The writing of ancient Egyptian social history, and the ways in which this history is materially displayed in museum exhibitions, has been shaped both by the evidence of ancient Egyptian art, text, material culture, and archaeological landscapes; and by the intellectual baggage and collecting practices of scholars who have studied this ancient culture. In this seminar, taught in conjunction with the developing exhibition "Individual and society in ancient Egypt" at the Kelsey Museum, we will explore the concepts and evidence for identities and individuals; boundaries and communication; landscape; and the philosophy and practice of museum collections and exhibitions. Students will undertake individual and group research projects addressing the different ways in which we track different kinds of individuals in the past through domestic contexts; mortuary behavior; votives, pilgrimages and tourism; and movement in other conceptual landscapes. Students will all actively participate in applying this research to the planning and execution of the exhibition, experiencing first hand the museum context and process. Requirements: attendance, participation, presentations, and final project.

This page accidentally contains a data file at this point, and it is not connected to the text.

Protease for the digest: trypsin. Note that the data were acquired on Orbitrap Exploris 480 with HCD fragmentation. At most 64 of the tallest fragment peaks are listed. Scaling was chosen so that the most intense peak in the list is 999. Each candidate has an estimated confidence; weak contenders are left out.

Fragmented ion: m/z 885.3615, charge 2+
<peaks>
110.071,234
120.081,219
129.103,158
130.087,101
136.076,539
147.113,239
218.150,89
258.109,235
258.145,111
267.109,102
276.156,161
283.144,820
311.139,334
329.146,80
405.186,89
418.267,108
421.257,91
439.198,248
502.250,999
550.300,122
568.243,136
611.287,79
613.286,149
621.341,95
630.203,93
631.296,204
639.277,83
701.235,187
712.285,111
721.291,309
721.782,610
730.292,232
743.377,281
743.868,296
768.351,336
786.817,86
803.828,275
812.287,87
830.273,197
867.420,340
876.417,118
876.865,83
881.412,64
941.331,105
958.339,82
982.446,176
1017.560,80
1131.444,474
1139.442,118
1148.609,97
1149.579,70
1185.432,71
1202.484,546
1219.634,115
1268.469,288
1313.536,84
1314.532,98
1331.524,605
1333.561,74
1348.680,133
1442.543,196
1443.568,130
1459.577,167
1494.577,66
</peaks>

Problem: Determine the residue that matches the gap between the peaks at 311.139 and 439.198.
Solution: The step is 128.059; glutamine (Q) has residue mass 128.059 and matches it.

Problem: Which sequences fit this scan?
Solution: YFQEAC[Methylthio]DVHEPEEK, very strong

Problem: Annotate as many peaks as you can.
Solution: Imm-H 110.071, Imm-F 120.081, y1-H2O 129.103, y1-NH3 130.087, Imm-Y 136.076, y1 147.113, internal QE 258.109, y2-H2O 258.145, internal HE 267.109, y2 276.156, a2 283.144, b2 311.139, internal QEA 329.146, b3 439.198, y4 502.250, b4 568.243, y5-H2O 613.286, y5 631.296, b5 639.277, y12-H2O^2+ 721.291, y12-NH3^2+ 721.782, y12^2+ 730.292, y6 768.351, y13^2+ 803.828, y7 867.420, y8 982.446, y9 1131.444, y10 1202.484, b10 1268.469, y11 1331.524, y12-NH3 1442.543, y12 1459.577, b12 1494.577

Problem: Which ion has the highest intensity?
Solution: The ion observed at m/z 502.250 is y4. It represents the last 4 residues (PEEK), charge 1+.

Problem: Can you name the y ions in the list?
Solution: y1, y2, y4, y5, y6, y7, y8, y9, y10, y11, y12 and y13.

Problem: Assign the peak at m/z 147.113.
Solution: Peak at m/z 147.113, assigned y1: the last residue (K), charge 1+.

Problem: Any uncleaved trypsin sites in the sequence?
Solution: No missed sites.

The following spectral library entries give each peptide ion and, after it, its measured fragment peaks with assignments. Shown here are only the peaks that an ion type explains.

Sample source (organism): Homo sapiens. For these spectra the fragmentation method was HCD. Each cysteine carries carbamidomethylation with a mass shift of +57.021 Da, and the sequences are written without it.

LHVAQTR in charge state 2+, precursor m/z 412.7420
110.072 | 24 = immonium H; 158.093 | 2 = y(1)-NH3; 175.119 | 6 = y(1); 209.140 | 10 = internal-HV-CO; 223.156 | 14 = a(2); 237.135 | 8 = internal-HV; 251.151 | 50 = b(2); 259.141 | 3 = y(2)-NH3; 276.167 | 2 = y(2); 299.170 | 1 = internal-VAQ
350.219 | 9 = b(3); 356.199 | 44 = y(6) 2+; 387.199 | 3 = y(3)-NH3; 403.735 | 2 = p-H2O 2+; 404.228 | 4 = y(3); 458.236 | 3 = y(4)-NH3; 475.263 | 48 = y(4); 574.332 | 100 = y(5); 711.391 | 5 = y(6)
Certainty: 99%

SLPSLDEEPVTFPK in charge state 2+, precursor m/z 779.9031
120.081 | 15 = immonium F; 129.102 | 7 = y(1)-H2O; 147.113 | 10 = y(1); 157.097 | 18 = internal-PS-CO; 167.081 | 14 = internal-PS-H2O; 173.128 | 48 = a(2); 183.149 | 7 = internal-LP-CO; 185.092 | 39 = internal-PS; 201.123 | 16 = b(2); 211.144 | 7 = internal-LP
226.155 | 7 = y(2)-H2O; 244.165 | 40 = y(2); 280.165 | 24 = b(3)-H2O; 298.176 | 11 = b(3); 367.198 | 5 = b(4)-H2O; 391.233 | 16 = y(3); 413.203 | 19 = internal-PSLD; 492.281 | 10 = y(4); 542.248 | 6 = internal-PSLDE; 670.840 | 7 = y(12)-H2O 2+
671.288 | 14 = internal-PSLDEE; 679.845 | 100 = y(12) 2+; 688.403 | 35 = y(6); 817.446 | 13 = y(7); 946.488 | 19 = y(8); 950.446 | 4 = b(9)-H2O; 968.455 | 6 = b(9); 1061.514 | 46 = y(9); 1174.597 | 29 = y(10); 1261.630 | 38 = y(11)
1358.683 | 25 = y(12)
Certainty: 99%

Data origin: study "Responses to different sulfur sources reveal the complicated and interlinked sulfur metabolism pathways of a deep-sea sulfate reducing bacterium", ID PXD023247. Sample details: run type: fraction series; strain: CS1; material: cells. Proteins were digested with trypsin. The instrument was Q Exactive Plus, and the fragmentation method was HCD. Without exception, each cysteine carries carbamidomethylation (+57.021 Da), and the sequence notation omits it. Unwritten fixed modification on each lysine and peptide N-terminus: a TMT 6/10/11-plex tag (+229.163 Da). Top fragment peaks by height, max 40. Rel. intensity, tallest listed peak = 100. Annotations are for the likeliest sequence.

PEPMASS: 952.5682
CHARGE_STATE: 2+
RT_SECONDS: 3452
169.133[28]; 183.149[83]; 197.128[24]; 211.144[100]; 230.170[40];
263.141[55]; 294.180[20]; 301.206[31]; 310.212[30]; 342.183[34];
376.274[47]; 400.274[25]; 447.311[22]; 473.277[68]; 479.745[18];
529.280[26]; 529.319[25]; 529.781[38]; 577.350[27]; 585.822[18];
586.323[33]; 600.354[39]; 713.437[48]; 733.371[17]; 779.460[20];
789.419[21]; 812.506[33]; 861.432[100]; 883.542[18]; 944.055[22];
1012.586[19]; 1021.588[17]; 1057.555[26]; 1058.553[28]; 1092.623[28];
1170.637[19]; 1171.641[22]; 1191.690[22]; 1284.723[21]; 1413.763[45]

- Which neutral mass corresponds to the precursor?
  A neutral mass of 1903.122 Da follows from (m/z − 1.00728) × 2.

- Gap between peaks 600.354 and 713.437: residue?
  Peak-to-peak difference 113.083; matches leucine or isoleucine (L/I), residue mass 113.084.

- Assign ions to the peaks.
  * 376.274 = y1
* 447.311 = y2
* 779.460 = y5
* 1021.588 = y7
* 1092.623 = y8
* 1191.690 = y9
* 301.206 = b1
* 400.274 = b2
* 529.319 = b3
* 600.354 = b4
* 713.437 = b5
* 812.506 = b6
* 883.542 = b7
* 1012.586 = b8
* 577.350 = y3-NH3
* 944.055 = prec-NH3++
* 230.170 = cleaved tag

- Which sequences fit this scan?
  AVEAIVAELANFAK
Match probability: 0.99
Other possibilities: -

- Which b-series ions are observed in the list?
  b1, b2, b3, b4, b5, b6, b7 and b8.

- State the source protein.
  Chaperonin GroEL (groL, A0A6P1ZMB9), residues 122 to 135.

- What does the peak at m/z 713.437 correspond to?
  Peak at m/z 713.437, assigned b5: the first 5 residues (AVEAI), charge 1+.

Check Times, Location, and Availability Cost: No Data Given. Waitlist Code: 5, Permission of Instructor

ACABS 592. Seminar in Ancient Civilizations and Biblical Studies.

Occasional Course

Section 001 Christian & Rabbinic Origins.

Instructor(s): Gabriele Boccaccini (gbocca@umich.edu)

Prerequisites: (3).

Credits: (3).

Course Homepage: No homepage submitted.